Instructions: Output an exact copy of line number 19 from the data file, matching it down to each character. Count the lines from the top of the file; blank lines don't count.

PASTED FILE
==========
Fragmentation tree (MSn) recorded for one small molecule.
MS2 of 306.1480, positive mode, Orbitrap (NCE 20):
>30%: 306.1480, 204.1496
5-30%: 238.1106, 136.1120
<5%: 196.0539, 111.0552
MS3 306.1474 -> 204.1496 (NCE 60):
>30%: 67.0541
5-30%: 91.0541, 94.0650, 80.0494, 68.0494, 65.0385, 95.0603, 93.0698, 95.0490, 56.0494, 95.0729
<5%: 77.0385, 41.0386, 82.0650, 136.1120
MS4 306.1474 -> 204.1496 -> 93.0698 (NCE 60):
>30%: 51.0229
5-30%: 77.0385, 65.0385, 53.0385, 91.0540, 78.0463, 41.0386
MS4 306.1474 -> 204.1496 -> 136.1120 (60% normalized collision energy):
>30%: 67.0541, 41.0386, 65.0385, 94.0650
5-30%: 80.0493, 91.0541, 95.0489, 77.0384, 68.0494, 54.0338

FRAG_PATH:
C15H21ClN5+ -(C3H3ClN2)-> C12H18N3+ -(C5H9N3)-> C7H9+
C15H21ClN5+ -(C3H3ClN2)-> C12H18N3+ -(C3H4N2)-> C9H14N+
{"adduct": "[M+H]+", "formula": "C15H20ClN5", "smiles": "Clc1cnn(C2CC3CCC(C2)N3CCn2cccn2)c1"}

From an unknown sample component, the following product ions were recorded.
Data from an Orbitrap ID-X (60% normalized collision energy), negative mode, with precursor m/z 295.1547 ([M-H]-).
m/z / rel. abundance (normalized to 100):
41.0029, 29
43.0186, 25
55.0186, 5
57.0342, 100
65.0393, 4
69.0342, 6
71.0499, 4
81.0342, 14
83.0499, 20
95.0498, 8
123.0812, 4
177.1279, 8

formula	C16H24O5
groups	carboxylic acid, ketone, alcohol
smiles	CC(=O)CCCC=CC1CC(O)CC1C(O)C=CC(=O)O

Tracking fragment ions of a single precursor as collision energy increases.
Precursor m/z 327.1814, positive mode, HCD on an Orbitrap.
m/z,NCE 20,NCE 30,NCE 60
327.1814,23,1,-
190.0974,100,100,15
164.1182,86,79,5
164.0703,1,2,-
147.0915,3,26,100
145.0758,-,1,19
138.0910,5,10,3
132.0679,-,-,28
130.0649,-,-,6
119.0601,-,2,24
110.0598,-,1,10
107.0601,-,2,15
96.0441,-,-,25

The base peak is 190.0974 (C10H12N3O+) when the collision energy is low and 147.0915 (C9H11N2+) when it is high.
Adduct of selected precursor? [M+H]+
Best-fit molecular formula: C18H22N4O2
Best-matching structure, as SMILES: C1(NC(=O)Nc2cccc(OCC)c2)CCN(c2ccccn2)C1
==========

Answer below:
{"adduct": "[M+H]+", "formula": "C15H20ClN5", "smiles": "Clc1cnn(C2CC3CCC(C2)N3CCn2cccn2)c1"}